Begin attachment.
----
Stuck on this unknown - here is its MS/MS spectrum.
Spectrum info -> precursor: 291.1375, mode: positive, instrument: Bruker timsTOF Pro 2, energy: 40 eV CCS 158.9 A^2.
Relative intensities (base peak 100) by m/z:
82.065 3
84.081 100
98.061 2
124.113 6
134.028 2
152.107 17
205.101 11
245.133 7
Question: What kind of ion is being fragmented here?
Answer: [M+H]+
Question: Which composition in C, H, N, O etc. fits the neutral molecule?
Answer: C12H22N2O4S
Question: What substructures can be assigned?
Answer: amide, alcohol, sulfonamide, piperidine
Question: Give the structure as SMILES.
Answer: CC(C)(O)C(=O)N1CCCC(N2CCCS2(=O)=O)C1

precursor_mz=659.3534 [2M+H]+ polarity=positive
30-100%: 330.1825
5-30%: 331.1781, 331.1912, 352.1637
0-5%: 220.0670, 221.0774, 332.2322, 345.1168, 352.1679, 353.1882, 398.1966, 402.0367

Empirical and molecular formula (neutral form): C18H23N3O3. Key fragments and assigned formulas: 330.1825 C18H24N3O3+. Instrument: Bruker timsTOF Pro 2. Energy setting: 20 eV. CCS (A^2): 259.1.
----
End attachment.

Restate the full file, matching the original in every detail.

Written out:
Stuck on this unknown - here is its MS/MS spectrum.
Spectrum info -> precursor: 291.1375, mode: positive, instrument: Bruker timsTOF Pro 2, energy: 40 eV CCS 158.9 A^2.
Relative intensities (base peak 100) by m/z:
82.065 3
84.081 100
98.061 2
124.113 6
134.028 2
152.107 17
205.101 11
245.133 7
Question: What kind of ion is being fragmented here?
Answer: [M+H]+
Question: Which composition in C, H, N, O etc. fits the neutral molecule?
Answer: C12H22N2O4S
Question: What substructures can be assigned?
Answer: amide, alcohol, sulfonamide, piperidine
Question: Give the structure as SMILES.
Answer: CC(C)(O)C(=O)N1CCCC(N2CCCS2(=O)=O)C1

precursor_mz=659.3534 [2M+H]+ polarity=positive
30-100%: 330.1825
5-30%: 331.1781, 331.1912, 352.1637
0-5%: 220.0670, 221.0774, 332.2322, 345.1168, 352.1679, 353.1882, 398.1966, 402.0367

Empirical and molecular formula (neutral form): C18H23N3O3. Key fragments and assigned formulas: 330.1825 C18H24N3O3+. Instrument: Bruker timsTOF Pro 2. Energy setting: 20 eV. CCS (A^2): 259.1.